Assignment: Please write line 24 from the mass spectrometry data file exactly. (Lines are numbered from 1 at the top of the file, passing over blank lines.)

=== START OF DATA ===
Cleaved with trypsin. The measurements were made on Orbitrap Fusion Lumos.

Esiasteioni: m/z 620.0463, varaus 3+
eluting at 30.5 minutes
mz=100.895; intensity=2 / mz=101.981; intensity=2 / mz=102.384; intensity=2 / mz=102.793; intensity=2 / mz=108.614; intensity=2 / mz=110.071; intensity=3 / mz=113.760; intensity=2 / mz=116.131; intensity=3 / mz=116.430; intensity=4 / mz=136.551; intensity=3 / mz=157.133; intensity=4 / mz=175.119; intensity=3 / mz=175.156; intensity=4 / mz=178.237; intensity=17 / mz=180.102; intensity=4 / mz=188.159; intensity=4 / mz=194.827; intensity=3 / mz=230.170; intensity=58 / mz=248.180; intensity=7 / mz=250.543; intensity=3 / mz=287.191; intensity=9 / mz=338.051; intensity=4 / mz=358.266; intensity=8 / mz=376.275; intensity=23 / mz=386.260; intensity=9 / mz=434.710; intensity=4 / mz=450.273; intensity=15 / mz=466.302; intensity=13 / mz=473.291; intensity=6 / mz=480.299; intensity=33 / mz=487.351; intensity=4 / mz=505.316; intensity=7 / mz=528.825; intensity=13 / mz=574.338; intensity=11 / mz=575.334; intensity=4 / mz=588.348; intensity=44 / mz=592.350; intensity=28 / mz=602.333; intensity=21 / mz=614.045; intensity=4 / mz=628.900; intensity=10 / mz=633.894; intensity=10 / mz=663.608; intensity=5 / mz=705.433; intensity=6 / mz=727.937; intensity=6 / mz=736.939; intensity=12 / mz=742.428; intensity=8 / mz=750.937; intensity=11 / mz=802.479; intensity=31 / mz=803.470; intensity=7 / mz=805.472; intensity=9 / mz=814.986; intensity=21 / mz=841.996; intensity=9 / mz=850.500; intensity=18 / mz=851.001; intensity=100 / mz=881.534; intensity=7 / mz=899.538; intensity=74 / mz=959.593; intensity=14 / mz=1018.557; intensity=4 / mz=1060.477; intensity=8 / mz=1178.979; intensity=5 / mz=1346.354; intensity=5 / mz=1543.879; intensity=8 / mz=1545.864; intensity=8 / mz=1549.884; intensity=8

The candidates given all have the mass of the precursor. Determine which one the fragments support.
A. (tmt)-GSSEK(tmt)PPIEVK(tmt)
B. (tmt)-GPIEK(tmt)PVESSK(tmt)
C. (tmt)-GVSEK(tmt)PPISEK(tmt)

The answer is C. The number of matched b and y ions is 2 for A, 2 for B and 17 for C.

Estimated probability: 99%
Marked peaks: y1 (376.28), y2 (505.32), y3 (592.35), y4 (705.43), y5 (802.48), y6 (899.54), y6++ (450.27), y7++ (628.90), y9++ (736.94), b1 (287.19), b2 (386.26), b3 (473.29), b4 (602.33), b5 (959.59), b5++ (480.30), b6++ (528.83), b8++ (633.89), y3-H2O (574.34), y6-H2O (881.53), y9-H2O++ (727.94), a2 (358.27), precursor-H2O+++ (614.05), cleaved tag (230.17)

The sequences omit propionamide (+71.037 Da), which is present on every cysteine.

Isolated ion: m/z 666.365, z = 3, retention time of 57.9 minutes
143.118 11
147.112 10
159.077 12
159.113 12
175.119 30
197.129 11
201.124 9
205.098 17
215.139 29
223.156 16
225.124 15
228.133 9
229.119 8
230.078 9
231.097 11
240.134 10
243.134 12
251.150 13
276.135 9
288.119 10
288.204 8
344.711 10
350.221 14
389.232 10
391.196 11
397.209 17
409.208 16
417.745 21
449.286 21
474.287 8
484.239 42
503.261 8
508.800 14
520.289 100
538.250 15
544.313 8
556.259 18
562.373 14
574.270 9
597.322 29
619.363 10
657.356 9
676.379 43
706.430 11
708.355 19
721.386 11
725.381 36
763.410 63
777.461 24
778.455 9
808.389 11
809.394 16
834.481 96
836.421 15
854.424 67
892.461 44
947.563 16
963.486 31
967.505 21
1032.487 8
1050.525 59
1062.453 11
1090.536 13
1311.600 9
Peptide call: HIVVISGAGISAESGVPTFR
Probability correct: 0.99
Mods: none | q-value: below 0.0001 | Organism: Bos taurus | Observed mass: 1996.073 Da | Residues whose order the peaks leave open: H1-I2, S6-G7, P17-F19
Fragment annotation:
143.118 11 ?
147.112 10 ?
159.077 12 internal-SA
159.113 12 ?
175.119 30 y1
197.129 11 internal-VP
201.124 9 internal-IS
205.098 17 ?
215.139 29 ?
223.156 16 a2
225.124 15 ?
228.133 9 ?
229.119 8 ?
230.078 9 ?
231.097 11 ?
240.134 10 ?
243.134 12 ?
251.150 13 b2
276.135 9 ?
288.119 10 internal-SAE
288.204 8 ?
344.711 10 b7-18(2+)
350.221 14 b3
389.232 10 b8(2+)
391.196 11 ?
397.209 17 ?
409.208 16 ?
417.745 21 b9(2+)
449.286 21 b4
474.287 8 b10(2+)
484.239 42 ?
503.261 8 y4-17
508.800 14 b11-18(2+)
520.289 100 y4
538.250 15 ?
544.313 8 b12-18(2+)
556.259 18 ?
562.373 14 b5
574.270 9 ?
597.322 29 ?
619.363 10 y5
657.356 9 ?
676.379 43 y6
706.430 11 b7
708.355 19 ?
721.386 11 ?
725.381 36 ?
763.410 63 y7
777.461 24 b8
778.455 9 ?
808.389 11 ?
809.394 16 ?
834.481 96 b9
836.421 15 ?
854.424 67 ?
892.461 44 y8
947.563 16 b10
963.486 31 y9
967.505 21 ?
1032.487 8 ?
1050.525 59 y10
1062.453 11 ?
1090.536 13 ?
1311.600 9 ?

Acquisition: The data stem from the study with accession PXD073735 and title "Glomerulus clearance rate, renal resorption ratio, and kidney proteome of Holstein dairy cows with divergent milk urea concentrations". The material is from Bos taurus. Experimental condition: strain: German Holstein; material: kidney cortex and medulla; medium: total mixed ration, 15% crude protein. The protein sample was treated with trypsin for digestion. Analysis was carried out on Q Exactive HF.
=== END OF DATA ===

225.124 15